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Title: Does pollen "neighborhood" affect yield in lowbush blueberry (Vaccinium angustifolium Ait.)?

item Bell, Daniel
item Rowland, Lisa
item DRUMMOND, FRANCIS - University Of Maine

Submitted to: International Journal of Fruit Science
Publication Type: Peer Reviewed Journal
Publication Acceptance Date: 10/6/2010
Publication Date: 1/1/2012
Citation: Bell, D.J., Rowland, L.J., Drummond, F.A. 2012. Does pollen "neighborhood" affect yield in lowbush blueberry (Vaccinium angustifolium Ait.)? International Journal of Fruit Science. 12:65-74.

Interpretive Summary: About 1/3 of commercial blueberry production is from managed, wild stands of lowbush blueberry. Lowbush blueberry grows in a patchwork of individual plants referred to as clones. Variation among clones is very high with adjacent clones showing as much as 12-15 fold differences in berry yield. The focus of this research is to identify genetic factors responsible for these yield differences. We tested whether pollination occurring between individual blueberry plants that are too closely related may result in low yields due to inbreeding. In this study, molecular markers were used to evaluate how closely related individual plants were to one another. Then we carried out controlled pollinations of plants to determine if the closeness of this relationship affects yield. Surprisingly, it was found that genetic relationship does not have a significant effect on yield. However, it was found that yield could be improved in some low yielding clones by pollinating them with clones that were located distant in the field. This information will be used by scientists to make recommendations to growers on ways to improve yields in lowbush blueberry.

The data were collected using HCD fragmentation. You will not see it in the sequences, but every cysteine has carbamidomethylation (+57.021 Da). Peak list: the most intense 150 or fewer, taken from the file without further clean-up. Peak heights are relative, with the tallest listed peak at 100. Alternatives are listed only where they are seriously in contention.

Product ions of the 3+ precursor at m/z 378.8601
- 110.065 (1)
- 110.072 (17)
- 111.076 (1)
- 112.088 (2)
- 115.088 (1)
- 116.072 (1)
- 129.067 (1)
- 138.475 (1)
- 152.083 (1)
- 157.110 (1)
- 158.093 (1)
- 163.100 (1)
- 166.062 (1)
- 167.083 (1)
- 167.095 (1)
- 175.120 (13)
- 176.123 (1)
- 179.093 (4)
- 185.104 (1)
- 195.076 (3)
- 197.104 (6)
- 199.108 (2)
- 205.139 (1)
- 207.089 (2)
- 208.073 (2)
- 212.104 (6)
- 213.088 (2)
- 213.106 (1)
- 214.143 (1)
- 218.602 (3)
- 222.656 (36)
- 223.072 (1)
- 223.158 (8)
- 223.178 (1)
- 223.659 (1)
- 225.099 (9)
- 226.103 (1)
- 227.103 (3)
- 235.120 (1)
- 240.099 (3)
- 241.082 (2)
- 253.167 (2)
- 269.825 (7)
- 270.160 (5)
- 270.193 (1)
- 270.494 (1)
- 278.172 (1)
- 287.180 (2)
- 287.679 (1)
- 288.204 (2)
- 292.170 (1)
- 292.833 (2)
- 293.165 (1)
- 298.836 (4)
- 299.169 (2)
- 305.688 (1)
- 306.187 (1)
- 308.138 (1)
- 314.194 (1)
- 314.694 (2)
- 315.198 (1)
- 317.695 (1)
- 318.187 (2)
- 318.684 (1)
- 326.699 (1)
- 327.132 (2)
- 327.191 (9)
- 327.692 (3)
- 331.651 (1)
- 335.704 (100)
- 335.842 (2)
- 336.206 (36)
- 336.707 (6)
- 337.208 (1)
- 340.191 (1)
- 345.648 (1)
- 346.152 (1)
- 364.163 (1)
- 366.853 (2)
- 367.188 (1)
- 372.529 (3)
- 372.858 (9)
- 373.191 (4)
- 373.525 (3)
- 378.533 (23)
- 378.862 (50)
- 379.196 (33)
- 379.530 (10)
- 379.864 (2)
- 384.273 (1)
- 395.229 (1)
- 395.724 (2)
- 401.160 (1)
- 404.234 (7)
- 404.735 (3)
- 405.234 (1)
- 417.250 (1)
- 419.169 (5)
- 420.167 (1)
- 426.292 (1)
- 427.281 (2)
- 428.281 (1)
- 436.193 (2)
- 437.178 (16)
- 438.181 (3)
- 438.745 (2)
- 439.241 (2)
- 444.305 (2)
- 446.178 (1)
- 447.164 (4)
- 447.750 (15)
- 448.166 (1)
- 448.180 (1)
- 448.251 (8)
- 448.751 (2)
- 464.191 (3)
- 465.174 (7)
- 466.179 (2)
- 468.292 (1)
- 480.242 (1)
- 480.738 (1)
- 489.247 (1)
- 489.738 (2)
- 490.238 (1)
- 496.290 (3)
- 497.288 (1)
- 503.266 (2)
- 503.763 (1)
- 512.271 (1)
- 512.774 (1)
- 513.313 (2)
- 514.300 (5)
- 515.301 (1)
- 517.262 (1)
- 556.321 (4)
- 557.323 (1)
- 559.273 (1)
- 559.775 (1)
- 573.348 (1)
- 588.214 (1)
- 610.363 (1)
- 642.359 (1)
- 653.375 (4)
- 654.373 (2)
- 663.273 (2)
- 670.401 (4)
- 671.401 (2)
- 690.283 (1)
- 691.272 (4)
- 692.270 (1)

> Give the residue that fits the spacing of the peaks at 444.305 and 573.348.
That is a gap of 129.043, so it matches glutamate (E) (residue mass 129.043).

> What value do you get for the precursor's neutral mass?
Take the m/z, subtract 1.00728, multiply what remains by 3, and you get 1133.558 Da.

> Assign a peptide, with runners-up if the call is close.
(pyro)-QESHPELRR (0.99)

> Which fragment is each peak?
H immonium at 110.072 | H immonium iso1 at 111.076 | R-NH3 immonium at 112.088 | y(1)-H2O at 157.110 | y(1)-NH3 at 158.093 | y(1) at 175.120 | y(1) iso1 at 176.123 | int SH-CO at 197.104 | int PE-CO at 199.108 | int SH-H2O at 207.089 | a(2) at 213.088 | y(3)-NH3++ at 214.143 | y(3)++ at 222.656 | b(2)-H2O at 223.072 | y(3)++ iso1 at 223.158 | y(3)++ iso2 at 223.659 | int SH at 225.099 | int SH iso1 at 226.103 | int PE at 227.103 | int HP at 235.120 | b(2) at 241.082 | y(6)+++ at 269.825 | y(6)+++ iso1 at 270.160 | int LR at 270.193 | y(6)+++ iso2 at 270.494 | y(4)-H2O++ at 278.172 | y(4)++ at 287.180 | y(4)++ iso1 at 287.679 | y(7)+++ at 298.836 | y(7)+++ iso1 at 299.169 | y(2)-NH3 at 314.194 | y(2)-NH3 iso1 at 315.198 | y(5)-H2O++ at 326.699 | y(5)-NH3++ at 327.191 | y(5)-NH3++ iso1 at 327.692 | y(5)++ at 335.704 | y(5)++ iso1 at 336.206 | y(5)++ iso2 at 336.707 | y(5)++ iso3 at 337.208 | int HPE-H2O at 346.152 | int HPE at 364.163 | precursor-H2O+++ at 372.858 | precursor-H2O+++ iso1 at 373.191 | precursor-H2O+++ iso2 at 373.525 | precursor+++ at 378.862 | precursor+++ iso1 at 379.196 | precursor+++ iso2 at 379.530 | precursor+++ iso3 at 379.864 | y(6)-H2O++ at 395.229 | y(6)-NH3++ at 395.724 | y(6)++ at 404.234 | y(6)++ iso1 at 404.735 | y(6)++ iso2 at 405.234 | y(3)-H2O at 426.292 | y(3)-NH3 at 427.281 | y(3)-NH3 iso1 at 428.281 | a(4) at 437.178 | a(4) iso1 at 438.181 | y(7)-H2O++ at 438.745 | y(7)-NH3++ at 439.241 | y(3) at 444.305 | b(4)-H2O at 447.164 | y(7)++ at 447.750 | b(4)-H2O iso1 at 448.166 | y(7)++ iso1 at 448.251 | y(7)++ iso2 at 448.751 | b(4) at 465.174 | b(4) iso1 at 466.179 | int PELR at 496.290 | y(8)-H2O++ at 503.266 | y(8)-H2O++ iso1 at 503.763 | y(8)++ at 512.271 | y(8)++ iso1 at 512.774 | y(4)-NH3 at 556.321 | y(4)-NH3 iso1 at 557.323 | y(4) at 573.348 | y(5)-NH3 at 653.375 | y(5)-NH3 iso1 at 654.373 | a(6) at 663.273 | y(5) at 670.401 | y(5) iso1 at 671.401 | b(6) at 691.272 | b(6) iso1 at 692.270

Technical Abstract: Proximally growing individuals of wild, lowbush blueberry (Vaccinium angustifolium Ait.) vary widely in yield despite being grown under conditions in which environmental heterogeneity is minimized by cultivation practices. We recently established that the relative self-fertility of the bearing plant is a significant predictor of its outcross yield. Further, although the species has historically been characterized as largely self-infertile, we, and others, have documented large variation in this trait among individuals within fields, and thus relative self-fertility stands as a partial explanation of yield variation, in addition to other genetic factors such as significant general and specific combining abilities. Here we extend our scope by experimentally addressing whether pollen neighborhood affects yield. Lowbush blueberry is not sown, rather individuals have colonized fields by natural processes. Commercial fields of lowbush are generally pollinated by rented honey bees, which tend to pollinate nearby flowers. Our hypothesis is that clones may have become situated in differentially suitable pollen environments, at least partly explaining yield differences. We identified two high and two low natural yielders from each of two managed fields and collected pollen mixes from five donors surrounding each (n=8). Under field conditions, each recipient received four pollination treatments including its own neighborhood and the other three donor neighborhoods within the same field. Results showed that one of the low producers in each field had significantly higher yields when pollinated by any but their own neighborhood, thus substantiating our hypothesis that pollen neighborhood has an effect on yield.